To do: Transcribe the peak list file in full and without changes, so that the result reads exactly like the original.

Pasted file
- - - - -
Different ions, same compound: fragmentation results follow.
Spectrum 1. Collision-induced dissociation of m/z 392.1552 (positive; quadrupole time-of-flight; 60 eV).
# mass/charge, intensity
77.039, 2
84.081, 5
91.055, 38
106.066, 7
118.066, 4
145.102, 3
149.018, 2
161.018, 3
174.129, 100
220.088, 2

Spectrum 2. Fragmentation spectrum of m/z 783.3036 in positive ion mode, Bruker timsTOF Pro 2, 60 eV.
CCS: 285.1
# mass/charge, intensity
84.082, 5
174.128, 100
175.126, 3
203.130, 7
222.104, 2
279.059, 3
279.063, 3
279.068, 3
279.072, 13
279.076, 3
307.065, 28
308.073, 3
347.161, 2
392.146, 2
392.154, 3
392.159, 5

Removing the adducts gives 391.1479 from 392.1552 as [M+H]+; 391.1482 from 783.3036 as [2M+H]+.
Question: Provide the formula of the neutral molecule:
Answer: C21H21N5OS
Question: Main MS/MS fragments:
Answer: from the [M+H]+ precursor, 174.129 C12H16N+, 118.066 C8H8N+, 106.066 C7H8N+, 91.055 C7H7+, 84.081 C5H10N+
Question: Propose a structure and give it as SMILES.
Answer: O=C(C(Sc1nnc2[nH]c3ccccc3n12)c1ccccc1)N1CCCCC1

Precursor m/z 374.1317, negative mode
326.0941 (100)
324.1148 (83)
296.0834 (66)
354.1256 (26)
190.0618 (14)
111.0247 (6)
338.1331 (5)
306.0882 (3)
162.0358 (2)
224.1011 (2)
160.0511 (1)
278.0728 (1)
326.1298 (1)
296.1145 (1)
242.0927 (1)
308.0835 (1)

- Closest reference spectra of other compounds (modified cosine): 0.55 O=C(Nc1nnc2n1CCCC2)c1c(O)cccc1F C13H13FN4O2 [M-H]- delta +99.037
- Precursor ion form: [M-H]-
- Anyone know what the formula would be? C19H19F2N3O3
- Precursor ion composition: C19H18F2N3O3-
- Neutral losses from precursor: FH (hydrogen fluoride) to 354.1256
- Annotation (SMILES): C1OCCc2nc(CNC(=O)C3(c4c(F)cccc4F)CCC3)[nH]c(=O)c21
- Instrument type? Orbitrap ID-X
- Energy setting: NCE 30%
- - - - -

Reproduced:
Different ions, same compound: fragmentation results follow.
Spectrum 1. Collision-induced dissociation of m/z 392.1552 (positive; quadrupole time-of-flight; 60 eV).
# mass/charge, intensity
77.039, 2
84.081, 5
91.055, 38
106.066, 7
118.066, 4
145.102, 3
149.018, 2
161.018, 3
174.129, 100
220.088, 2

Spectrum 2. Fragmentation spectrum of m/z 783.3036 in positive ion mode, Bruker timsTOF Pro 2, 60 eV.
CCS: 285.1
# mass/charge, intensity
84.082, 5
174.128, 100
175.126, 3
203.130, 7
222.104, 2
279.059, 3
279.063, 3
279.068, 3
279.072, 13
279.076, 3
307.065, 28
308.073, 3
347.161, 2
392.146, 2
392.154, 3
392.159, 5

Removing the adducts gives 391.1479 from 392.1552 as [M+H]+; 391.1482 from 783.3036 as [2M+H]+.
Question: Provide the formula of the neutral molecule:
Answer: C21H21N5OS
Question: Main MS/MS fragments:
Answer: from the [M+H]+ precursor, 174.129 C12H16N+, 118.066 C8H8N+, 106.066 C7H8N+, 91.055 C7H7+, 84.081 C5H10N+
Question: Propose a structure and give it as SMILES.
Answer: O=C(C(Sc1nnc2[nH]c3ccccc3n12)c1ccccc1)N1CCCCC1

Precursor m/z 374.1317, negative mode
326.0941 (100)
324.1148 (83)
296.0834 (66)
354.1256 (26)
190.0618 (14)
111.0247 (6)
338.1331 (5)
306.0882 (3)
162.0358 (2)
224.1011 (2)
160.0511 (1)
278.0728 (1)
326.1298 (1)
296.1145 (1)
242.0927 (1)
308.0835 (1)

- Closest reference spectra of other compounds (modified cosine): 0.55 O=C(Nc1nnc2n1CCCC2)c1c(O)cccc1F C13H13FN4O2 [M-H]- delta +99.037
- Precursor ion form: [M-H]-
- Anyone know what the formula would be? C19H19F2N3O3
- Precursor ion composition: C19H18F2N3O3-
- Neutral losses from precursor: FH (hydrogen fluoride) to 354.1256
- Annotation (SMILES): C1OCCc2nc(CNC(=O)C3(c4c(F)cccc4F)CCC3)[nH]c(=O)c21
- Instrument type? Orbitrap ID-X
- Energy setting: NCE 30%